* Posts by Anonymous Cowherd 3

23 publicly visible posts • joined 25 Aug 2009

Google to axe 4,000 Motorola Mobility staff

Anonymous Cowherd 3

Re: Offices for Sale

I'd say you were right. Motorola have given Nokia a run for their money, though possibly not in the way you were expecting.

Wii workouts unlikely to improve fitness

Anonymous Cowherd 3

What an inane piece of research

Overall exercise levels are a function of the individual's choice (and, in the case of children, parental encouragement).

An equivalent to this research would be to conclude that it's not worth kids taking up karate (with a small footnote explaining that the ones who do don't spend so much time playing football).

I haven't used a Wii in years and have no idea if it's any good as an exercise tool, but as is often the case I come away from this research none the wiser on the question asked but with yet another data point confirming that if you ask a stupid question then your years of research will lead to a stupid answer.

Groupon IPO seeks $11.4bn valuation

Anonymous Cowherd 3

A fool and his money are...

a) soon parted

b) good news for worthless social media startups

c) going to ride the gravy train because Groupon are the Next Big Thing (TM) and viable business models are for losers

Mark all answers which apply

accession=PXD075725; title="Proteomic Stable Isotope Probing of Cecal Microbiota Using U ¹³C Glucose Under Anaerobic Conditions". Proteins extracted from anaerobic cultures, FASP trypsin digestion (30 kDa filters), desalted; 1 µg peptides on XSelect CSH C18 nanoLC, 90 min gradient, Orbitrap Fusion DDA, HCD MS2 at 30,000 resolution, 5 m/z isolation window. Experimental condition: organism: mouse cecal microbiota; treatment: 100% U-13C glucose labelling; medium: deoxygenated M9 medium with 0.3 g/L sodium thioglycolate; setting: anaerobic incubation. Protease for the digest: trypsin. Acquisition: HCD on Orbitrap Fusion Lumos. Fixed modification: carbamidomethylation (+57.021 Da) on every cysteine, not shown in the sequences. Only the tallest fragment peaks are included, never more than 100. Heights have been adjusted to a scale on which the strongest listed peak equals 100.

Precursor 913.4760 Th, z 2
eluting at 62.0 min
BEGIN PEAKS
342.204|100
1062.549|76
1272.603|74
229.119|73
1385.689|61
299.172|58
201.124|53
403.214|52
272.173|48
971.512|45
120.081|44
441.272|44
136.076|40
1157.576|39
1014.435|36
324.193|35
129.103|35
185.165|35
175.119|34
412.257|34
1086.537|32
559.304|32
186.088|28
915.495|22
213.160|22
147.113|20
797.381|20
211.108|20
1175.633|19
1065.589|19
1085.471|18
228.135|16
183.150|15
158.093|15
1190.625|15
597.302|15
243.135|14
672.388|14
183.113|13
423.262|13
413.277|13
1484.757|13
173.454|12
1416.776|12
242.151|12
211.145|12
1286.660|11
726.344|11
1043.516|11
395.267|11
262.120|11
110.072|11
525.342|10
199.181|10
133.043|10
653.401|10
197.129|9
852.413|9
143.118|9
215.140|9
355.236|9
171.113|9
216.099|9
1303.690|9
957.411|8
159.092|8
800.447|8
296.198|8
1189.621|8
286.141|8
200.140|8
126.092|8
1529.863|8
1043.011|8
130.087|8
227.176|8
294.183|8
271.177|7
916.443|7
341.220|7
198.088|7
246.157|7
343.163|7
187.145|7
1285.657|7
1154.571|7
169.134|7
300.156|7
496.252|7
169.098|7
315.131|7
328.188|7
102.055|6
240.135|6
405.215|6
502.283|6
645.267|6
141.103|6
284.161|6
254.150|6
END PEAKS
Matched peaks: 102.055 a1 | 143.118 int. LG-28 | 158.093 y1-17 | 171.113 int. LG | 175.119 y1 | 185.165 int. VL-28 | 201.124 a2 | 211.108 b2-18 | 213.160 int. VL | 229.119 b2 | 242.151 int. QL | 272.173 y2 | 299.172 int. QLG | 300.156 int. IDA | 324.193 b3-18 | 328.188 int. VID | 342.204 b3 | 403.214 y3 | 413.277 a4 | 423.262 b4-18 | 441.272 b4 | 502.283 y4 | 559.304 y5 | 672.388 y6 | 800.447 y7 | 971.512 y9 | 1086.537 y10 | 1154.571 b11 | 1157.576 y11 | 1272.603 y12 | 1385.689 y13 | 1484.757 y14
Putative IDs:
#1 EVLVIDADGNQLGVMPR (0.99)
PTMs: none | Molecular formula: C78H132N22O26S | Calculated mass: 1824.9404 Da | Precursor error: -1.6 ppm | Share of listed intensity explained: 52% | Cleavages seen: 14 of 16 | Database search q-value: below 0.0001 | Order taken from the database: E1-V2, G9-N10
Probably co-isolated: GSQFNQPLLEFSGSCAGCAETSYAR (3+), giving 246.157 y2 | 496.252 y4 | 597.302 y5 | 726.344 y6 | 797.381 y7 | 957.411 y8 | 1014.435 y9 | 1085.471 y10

Google, boffins crack Rubik's Cube mystery

Anonymous Cowherd 3

Not very inspiring

Essentially they appear to have solved the problem by checking every combination to see if it takes more than 20 moves.

The brute processing power is undoubtedly impressive, but it doesn't give us any transferrable knowledge so it's not really that interesting.

Turkish groom accidentally sprays wedding guests with bullets

Anonymous Cowherd 3

Noone has asked the obvious question yet

How big is his inheritance?

The basics of app management

Anonymous Cowherd 3

Performance and scalability

Are the same thing in this context, aren't they?

Zuckerberg: I'm 'quite sure' I own Facebook

Anonymous Cowherd 3

Yes and no

If this contract were produced shortly after Facebook became high profile I'd agree with you that it's authenticity looks solid.

Because the guy has waited 4 years to make the claim, there is certainly explorable doubt about his motives in producing it now and his reasons for sitting on it beforehand.